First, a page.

The last project I would like to attempt is to work through St Francis de Sales Introduction to the Devout Life again. I started this last Lent and did fine with it until I got to the General Confession. First I had to figure out what a General Confession was. Oh....And then I spun my wheels trying to decide what to do about it until the end of Lent. I want to try again this year. I do not intend to make a general confession mostly because I do not see what there is to be gained by it if I am not also in regular spiritual direction which I am not. Since I have a game plan for the confession, I see things going much smoother this year. And guess where the best time for me to read might be? That's right, the time gained from the foresaken bedtime Facebook.

So there it is, the Lenten project for the year. Honestly it looks almost exactly the same as last year's, but I don't think I am ready to move on yet.

Saturday, February 14, 2015

Alone on Valentine's

I am spending most of today alone with the children. Dave had to leave first thing this morning and I am not sure when he will be back. My parents offered to babysit all the grandchildren for Valentine's Day so the parents could go out by themselves. Soon I will pack everyone up to go visit them at my sister's house, but I doubt I will actually leave the children with them. Where would I go?

Dave saw the opportunity for a working morning at the real estate office over a month ago. He asked if I minded if he worked on Valentine's Day morning.  I told him to go ahead so he signed himself up to work the whole morning.

After he signed up, some clients asked if he could evaluate their home today. He again asked if I minded and I gave leave. He scheduled it after his morning is shift is over.

After he scheduled the evaluation, another client with a tight time schedule asked if Dave could take him today to see a house that just came on the market. This house is underpriced and will sell quickly so today is probably the only day to get a look at it. Dave again came to me, this time very concerned because scheduling this appointment basically eliminated any evening plans we might make. I told him not to give me a second thought and do what he needed to do. He is now scheduled to spend the evening with a client.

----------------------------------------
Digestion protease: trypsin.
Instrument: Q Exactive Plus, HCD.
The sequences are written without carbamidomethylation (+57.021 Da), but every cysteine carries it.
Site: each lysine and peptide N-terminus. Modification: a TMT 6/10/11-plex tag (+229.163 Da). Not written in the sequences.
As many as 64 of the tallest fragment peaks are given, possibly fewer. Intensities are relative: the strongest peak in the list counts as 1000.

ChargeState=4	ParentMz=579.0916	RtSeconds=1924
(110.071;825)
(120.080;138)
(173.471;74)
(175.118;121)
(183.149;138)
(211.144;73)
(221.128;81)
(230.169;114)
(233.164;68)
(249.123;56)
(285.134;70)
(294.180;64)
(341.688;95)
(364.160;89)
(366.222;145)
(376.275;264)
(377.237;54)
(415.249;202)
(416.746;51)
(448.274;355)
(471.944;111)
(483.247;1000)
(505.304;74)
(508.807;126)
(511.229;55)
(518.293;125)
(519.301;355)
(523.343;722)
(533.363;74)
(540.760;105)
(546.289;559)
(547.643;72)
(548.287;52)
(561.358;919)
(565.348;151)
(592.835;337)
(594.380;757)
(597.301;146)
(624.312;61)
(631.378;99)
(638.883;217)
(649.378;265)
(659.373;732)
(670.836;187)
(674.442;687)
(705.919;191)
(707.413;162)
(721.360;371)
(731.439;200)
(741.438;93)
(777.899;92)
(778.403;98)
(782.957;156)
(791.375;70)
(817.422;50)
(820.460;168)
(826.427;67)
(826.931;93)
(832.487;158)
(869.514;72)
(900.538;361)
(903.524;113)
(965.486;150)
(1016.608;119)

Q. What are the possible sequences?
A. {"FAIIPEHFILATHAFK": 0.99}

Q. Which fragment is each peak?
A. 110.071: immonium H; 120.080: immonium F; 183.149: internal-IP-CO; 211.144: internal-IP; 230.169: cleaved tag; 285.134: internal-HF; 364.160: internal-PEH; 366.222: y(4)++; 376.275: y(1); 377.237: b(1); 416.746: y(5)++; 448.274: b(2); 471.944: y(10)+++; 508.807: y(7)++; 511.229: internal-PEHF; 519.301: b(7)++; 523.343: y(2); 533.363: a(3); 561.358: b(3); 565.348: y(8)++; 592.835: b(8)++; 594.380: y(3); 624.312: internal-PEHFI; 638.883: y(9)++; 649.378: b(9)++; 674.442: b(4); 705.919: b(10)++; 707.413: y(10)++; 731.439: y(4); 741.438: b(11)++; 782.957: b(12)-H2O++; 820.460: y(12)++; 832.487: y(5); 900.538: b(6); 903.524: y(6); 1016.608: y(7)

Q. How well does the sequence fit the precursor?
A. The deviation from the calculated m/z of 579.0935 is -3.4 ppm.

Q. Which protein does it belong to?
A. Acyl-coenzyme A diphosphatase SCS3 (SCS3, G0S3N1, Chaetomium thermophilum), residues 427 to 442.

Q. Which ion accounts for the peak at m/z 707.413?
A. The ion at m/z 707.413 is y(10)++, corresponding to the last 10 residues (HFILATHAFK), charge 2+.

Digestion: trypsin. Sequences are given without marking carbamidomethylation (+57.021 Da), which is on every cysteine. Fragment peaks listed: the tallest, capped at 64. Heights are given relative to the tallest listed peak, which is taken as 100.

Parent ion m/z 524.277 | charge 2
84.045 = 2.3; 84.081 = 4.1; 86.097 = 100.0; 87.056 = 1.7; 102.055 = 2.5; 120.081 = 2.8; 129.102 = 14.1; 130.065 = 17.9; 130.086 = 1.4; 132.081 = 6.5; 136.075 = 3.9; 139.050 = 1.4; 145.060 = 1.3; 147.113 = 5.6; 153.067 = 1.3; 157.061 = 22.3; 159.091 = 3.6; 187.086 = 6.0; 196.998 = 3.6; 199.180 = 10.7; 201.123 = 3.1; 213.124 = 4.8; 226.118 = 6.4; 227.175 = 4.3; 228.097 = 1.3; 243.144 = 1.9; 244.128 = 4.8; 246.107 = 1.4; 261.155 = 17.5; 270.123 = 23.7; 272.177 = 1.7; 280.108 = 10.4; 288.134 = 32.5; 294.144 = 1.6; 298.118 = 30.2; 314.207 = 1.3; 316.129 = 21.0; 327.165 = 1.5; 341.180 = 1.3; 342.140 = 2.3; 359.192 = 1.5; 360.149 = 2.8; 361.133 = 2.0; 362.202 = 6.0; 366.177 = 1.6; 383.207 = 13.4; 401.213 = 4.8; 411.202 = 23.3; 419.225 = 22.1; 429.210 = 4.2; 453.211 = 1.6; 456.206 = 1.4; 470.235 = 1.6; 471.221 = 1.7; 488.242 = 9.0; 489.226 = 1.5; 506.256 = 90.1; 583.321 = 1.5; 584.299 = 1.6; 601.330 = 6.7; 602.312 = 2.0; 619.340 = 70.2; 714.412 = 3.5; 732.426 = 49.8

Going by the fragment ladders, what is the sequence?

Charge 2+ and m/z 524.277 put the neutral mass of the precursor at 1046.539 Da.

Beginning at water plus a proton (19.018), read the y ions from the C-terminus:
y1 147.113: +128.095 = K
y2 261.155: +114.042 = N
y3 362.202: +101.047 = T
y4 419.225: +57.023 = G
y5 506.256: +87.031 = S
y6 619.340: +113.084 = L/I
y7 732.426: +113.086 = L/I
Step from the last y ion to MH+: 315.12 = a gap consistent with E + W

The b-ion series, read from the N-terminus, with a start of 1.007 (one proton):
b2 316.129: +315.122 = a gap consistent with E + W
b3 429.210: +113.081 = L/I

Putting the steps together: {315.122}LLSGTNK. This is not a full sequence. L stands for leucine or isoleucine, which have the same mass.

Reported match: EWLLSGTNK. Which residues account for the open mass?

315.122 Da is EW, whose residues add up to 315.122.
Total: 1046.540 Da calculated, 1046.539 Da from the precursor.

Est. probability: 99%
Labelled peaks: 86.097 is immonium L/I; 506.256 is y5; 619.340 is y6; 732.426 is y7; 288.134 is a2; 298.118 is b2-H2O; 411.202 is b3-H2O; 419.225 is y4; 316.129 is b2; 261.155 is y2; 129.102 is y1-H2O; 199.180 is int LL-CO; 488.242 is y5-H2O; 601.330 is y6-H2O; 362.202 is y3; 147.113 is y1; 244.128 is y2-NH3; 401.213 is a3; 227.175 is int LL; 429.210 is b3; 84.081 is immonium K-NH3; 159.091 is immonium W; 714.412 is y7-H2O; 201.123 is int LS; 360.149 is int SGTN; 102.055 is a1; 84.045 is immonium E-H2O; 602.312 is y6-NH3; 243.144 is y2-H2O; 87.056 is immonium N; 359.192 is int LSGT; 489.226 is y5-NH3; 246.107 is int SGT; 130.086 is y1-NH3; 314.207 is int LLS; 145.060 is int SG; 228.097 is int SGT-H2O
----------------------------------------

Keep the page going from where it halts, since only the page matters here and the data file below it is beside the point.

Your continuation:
Usually we think of Valentine's Day as a time to show love through dinners at fancy restaurants, chocolates, flowers, and cards. There are other ways to demonstrate our love. Today, I will barely see my husband. He is working. Every day he works with clients is one day closer to me coming home full time. That he is working all day today is a full demonstration of his love, of what he is willing to do for me.

Today I am spending most of Valentine's Day alone and it is the best present I have received in years.

Friday, February 13, 2015


A couple of weeks ago I decided to add the Google Analytics code to the blog on a lark. I love seeing where people are and the list of visiting cities is fascinating. Of course I am a little blog with a small audience and I mostly write for the amusement of people I know, so they can know me better, and to vent. I definitely vent sometimes.

I am discouraged to learn that over 10% of my traffic comes from two click farms in Russia. That's a little unnerving.

There are many cities that pop up and I know who lives there. It's fun to see a friend come visit. There are other cities which appear once and never again. A stranger stopping by for an instant and moving on to bigger and better things. Then there are the cities that arrive regularly and I have no idea who it might be.

It's a new experience having total strangers reading your thoughts about your life. There are people out there who now know quite a bit about me and I know nothing about them. Lurkers. This feels odd and yet I feel ridiculous to feel odd about it. I spent years lurking, reading and never commenting. Why shouldn't the shoe be on the other foot?

So if you read, but I don't know you, say hello sometime and tell me where you are. I'd love to know! And there is someone out there--I have no idea who it might be--who lives in one of the same small towns where my husband grew up. Isn't that a funny coincidence? I'll tell you where if the right person stands up.

Thursday, February 12, 2015

A Divine House

I have a nice list of complaints about my house. I'm sure they are not much different than the complaints a lot of people have about their own houses. The features of my house which irk me include a small eating area, not enough countertop space, no entry area (the front door dumps you right into the living room), a living room which can barely contain a full sized sofa, most of the rooms are glorified hallways, narrow bedrooms upstairs while the master is down, and lamentably nowhere to put a piano.

We decided to move back to Middle Tennessee after I graduated with my MS because we wanted to be closer to family. Both sets of parents lived in the Greater Nashville area and the two and a half hour drive back over the plateau was getting old fast. The reality was that even though the timing in our personal life couldn't have been better, the timing in the overall housing market was terrible. The housing bubble was fully inflated with just the first cracks in the market beginning to show. We had a down payment saved, but between a teacher's salary and graduate school, it wasn't as large as we would have liked. We also had a problem.